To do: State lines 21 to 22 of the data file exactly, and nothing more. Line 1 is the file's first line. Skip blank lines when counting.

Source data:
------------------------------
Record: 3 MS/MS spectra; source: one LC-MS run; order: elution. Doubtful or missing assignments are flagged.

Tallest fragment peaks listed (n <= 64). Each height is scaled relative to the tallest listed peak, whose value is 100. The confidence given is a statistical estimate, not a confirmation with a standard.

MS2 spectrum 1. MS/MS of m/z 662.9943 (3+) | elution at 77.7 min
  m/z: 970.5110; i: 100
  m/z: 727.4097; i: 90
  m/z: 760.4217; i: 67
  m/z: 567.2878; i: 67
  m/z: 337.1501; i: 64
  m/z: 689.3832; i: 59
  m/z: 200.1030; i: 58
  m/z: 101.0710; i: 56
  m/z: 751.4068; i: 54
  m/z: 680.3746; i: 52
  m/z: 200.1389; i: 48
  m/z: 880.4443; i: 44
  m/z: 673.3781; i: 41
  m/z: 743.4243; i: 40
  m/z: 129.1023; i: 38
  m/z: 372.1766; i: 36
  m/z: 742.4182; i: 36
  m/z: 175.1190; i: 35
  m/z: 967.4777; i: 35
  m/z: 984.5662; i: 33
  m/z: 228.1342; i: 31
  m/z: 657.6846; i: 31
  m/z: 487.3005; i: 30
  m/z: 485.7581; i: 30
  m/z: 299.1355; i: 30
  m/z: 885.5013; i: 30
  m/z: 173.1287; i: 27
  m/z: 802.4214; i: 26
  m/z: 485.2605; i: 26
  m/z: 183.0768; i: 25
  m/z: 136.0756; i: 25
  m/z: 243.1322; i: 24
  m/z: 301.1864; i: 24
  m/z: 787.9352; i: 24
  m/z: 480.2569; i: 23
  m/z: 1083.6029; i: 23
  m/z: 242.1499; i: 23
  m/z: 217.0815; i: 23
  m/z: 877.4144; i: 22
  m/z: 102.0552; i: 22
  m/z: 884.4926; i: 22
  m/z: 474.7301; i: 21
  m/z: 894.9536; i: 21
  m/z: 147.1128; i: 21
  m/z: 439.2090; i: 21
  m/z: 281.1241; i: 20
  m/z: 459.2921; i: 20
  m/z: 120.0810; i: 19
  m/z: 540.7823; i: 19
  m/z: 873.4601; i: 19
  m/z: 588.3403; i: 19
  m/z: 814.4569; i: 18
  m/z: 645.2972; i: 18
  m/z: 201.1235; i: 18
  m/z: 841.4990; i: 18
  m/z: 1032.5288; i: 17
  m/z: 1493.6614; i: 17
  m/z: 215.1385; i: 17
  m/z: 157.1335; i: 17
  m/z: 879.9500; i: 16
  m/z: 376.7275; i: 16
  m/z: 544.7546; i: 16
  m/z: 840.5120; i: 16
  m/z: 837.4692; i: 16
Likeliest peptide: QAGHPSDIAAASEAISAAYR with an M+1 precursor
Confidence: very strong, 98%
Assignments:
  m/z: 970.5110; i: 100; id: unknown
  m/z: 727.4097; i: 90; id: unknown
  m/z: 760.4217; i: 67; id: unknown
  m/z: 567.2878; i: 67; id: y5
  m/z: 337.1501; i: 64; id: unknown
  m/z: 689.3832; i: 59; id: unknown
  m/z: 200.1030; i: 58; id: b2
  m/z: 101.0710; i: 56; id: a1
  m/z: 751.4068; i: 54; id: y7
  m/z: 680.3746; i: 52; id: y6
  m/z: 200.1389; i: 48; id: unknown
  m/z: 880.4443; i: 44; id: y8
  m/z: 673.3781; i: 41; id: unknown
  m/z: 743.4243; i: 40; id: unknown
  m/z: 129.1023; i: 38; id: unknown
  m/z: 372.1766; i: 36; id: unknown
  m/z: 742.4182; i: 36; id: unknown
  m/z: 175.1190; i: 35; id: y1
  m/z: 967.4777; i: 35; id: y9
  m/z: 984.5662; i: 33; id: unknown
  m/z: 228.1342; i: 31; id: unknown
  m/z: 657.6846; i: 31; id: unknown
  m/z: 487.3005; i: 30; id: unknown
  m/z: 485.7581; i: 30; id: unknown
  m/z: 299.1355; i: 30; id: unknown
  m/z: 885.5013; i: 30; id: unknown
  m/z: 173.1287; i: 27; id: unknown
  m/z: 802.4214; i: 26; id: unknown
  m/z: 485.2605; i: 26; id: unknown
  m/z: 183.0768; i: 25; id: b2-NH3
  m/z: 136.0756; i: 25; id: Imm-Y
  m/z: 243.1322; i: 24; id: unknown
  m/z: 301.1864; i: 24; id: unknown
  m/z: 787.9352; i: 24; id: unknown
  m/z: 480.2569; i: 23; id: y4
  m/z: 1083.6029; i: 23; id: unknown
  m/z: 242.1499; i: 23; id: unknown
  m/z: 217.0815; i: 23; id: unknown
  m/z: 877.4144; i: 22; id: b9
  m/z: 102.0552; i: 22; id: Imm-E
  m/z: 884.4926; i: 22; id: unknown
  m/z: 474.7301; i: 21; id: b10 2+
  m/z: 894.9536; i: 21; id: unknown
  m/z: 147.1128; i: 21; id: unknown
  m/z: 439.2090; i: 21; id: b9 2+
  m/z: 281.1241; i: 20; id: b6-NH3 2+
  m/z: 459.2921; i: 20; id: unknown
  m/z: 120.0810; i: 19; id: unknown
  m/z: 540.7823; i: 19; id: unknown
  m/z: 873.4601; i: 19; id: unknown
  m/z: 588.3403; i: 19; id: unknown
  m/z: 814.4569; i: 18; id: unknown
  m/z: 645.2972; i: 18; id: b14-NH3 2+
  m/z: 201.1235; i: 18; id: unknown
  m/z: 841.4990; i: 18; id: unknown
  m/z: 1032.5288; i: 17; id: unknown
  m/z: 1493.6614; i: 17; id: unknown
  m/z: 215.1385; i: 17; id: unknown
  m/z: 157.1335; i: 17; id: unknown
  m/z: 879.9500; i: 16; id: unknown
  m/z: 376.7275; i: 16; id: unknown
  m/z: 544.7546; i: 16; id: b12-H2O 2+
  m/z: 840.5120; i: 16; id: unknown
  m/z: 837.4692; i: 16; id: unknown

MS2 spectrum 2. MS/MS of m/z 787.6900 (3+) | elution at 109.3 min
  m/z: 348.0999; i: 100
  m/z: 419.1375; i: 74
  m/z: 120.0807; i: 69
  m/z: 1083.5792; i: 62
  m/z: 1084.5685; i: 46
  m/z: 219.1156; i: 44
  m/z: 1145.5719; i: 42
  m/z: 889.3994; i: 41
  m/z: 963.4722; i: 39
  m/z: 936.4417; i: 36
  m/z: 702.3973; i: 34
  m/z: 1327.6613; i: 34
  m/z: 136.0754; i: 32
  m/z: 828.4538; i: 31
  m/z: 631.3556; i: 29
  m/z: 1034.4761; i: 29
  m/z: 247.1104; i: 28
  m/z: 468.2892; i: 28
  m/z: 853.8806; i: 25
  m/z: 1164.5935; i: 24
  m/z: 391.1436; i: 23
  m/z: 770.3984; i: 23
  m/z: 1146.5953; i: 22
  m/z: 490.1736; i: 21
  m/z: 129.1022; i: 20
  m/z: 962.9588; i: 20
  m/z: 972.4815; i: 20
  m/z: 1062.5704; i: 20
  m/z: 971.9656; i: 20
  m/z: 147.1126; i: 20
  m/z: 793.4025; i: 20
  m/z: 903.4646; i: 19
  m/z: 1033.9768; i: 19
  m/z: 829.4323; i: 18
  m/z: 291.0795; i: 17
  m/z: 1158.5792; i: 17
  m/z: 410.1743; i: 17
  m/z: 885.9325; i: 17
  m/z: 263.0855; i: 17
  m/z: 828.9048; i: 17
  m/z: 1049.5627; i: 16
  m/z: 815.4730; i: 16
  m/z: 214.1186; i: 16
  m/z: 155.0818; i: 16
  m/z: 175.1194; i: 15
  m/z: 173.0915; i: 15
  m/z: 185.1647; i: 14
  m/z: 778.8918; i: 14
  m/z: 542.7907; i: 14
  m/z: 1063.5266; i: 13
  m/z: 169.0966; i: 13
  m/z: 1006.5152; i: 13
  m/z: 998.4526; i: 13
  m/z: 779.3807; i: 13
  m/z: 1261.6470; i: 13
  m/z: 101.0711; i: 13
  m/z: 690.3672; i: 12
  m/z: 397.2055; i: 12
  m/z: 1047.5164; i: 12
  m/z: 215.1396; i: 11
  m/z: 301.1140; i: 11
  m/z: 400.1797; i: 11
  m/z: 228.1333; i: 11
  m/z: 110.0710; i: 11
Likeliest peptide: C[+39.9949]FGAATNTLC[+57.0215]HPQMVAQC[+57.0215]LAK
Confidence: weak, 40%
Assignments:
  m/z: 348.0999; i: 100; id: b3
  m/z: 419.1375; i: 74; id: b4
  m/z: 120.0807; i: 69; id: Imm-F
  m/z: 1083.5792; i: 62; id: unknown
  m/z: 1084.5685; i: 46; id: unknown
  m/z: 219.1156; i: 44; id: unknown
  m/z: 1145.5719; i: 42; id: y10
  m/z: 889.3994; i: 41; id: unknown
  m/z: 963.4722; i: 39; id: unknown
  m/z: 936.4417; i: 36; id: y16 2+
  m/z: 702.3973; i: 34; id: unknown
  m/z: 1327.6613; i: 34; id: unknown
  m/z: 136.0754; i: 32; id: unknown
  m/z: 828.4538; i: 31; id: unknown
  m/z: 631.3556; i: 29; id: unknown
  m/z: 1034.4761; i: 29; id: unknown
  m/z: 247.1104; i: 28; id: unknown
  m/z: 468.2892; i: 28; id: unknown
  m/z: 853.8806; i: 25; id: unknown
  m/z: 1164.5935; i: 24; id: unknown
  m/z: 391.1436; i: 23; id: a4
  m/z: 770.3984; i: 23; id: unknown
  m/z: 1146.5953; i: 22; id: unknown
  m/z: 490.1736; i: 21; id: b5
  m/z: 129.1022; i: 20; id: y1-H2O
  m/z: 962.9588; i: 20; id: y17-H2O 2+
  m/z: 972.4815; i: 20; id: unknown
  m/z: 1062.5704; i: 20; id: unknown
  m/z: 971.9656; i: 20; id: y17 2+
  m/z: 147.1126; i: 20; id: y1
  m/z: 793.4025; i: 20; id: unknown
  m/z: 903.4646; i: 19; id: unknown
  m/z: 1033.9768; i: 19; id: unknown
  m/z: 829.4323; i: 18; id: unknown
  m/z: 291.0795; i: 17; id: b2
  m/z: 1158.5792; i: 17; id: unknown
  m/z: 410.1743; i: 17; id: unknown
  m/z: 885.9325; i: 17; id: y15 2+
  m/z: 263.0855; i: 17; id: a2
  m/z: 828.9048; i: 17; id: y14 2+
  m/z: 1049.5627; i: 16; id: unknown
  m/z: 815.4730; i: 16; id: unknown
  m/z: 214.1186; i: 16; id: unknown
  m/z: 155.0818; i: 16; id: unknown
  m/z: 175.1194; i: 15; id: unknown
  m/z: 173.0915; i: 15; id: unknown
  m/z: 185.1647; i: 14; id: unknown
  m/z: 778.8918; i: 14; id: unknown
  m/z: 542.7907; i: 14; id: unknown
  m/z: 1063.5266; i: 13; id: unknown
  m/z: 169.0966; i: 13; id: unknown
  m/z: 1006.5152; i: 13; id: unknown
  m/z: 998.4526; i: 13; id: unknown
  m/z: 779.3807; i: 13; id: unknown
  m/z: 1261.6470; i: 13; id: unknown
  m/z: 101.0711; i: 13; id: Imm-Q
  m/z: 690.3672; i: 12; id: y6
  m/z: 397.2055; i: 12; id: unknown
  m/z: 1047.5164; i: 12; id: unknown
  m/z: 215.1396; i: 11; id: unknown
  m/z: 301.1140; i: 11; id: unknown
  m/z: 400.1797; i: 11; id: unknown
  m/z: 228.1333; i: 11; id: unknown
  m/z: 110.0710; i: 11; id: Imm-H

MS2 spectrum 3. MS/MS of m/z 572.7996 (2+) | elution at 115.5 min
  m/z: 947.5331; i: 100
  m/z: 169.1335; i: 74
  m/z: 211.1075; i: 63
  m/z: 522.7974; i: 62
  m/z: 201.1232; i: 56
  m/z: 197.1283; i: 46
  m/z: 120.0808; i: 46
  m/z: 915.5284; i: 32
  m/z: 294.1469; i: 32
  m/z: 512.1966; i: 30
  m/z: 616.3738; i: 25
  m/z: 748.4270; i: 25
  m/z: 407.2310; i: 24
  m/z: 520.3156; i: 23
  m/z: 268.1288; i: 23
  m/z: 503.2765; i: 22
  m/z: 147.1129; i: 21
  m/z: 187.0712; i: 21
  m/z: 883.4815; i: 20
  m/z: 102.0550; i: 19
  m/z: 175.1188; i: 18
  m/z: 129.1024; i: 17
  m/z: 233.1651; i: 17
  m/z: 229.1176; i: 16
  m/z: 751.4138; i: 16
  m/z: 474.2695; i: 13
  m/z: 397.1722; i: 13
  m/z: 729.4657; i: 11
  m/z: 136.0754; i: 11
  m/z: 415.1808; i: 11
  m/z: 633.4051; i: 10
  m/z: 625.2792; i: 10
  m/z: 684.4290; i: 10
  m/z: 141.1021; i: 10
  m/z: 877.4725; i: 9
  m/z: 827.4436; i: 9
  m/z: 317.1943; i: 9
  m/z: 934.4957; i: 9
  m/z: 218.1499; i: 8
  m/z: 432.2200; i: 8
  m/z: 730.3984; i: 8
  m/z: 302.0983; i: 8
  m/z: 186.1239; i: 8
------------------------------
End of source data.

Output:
  m/z: 175.1190; i: 35
  m/z: 967.4777; i: 35